Is it necessary to give the measles vaccine before giving the MMR vaccine to a child?
Q: My daughter is eight and a half months old. We have already given her vaccine of BCG, hepatitis B, DTP, Polio. Now she is due for measles. But as per your website we can give MMR and measles vaccine. MMR is to be given on 15-18 months (IAP schedule). MMR includes measles as well. Is it necessary to give measles vaccine now (9 months), if we also go for MMR when she becomes 15 months? Or MMR will protect my daughter from measles as well. My daughter is very aggressive now. No teeth have erupted as yet. She keeps on spitting while eating and otherwise also. She doesn’t like eating now, even doesn’t prefer mother’s feed. Please advise what we should do to keep her healthy.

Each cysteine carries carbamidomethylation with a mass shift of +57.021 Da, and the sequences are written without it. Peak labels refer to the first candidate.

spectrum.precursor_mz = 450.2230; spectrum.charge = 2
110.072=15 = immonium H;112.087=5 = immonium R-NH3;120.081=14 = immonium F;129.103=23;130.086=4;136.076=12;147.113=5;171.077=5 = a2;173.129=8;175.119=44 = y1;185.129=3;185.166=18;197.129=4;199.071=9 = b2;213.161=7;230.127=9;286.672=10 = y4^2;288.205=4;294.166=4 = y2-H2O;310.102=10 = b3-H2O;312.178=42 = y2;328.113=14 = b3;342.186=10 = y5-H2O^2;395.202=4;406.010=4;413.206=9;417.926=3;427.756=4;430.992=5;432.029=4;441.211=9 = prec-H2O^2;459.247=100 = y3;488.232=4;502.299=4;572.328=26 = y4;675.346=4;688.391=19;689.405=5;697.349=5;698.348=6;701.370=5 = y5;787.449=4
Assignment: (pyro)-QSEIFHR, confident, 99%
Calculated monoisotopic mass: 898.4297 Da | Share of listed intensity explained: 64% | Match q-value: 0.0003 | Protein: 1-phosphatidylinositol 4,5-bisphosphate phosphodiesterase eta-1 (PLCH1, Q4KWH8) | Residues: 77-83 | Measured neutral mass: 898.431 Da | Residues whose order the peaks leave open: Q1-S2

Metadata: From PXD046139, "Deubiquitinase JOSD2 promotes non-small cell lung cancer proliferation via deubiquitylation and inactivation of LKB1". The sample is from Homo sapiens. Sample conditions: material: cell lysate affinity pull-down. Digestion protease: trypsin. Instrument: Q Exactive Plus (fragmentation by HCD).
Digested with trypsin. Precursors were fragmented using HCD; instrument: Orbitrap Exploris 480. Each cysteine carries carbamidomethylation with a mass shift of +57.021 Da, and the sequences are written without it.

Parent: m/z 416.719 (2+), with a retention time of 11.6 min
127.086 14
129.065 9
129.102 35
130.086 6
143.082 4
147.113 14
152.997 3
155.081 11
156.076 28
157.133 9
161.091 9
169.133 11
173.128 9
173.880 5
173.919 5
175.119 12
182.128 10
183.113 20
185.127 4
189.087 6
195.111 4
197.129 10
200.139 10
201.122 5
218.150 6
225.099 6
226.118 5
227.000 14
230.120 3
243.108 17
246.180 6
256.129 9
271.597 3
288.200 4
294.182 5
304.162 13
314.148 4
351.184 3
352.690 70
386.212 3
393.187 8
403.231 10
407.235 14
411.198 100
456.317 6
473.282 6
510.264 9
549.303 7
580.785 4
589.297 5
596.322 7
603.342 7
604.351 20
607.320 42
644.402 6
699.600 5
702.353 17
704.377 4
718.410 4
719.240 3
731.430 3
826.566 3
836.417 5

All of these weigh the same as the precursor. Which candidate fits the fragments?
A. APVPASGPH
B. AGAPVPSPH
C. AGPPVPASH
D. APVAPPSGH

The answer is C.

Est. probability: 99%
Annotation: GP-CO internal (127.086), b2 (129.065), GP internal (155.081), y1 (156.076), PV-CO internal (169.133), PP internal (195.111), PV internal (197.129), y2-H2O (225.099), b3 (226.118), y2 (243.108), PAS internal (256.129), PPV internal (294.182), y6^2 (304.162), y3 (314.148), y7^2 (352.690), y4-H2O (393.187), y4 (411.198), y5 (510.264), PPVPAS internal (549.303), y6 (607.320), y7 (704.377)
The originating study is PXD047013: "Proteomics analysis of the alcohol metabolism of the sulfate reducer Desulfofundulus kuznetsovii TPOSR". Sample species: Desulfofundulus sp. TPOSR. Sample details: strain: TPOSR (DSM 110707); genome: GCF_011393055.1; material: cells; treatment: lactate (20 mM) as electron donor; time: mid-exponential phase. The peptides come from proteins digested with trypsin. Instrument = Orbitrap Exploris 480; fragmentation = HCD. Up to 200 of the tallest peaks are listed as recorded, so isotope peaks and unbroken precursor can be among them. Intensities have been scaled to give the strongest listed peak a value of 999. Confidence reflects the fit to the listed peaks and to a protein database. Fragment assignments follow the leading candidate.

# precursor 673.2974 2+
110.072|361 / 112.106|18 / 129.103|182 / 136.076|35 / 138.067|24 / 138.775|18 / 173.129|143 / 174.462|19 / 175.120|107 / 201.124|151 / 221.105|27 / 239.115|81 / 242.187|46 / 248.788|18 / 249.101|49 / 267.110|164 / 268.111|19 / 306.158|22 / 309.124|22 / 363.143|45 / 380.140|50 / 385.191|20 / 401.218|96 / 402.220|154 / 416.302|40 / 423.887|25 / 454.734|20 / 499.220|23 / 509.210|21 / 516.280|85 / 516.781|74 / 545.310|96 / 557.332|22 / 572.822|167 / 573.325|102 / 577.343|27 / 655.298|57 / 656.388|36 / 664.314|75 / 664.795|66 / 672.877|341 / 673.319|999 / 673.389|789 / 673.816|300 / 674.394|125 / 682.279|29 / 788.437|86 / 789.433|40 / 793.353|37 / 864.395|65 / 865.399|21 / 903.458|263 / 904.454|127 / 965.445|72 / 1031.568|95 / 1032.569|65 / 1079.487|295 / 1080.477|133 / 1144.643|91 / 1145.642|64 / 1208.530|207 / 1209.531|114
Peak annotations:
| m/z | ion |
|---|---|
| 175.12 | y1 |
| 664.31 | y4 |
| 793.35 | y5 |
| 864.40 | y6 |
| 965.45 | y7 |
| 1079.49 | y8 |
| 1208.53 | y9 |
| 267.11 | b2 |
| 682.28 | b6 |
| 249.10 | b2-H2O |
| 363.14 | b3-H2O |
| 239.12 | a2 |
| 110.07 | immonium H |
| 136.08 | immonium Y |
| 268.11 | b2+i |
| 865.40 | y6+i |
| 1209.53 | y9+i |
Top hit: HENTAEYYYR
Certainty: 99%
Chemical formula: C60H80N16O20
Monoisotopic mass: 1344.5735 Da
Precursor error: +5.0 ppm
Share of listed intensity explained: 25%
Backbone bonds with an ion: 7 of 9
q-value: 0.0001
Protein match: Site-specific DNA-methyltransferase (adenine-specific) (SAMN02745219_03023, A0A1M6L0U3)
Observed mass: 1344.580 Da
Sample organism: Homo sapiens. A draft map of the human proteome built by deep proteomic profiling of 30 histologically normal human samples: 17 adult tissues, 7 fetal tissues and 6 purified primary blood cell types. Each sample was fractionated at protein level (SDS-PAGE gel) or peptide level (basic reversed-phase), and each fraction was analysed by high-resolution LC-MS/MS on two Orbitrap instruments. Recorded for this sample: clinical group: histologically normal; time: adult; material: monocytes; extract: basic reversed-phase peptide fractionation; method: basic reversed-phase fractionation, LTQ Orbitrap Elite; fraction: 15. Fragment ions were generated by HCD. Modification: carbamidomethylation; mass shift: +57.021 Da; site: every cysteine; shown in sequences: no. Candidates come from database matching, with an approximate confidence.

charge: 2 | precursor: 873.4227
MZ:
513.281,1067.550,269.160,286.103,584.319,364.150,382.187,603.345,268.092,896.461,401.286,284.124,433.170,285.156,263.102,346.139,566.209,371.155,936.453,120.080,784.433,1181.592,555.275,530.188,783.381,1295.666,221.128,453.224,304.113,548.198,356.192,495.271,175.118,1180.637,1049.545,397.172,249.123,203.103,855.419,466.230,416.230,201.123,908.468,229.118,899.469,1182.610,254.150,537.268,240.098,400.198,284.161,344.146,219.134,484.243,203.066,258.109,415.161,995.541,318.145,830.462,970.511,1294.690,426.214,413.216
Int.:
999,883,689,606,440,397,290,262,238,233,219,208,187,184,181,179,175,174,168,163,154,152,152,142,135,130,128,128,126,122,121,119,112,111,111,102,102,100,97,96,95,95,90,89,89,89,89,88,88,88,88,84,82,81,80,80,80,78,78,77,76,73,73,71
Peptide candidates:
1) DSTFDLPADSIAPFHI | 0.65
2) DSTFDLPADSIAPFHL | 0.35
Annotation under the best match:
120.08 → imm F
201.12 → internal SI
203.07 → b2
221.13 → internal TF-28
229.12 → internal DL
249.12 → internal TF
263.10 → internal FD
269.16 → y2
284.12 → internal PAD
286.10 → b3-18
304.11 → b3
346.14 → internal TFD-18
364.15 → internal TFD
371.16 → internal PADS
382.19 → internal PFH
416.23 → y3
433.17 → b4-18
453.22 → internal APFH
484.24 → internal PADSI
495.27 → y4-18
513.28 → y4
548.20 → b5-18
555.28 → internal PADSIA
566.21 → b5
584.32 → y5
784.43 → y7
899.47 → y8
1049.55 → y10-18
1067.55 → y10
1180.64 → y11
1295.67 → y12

A:Measles is less common in children under 8-9 months of age due to protection that gets transferred to them from their mother at the time of birth. However, after this time they get increasingly susceptible to this infection. MMR vaccine no doubt protects against measles along with mumps and rubella, but it should not be given before 15-18 months of age since it is ineffective before this period. Therefore, you should immunise your child with measles vaccine at 9 months and further give MMR at the right age. This dose of MMR shall further enhance the protection against measles infection. Weaning can be a difficult period for parents. Remember that a child is just used to milk feeds prior to this. It takes time for a baby to get adjusted to semisolid food in both taste and texture. Be patient. Offer new foods when the child is hungry, but not extremely so, since at that time she may not have the patience to try anything new. It is natural for her to spit out new food initially. Try to put the food a little behind rather than on the tip of the tongue. Offer one food every day for a few days till the child gets used to it before introducing another new food. The amount may be gradually increased till it replaces a complete milk feed. If a baby does not like a particular food after repeated offerings, don’t persist. Try something else. Let him develop his own taste preferences. Most importantly, be relaxed while feeding. Do not over-feed. Feeding times should be fun for both baby and the parent or caretaker. All babies have their moods and phases and will accept solids sooner or later.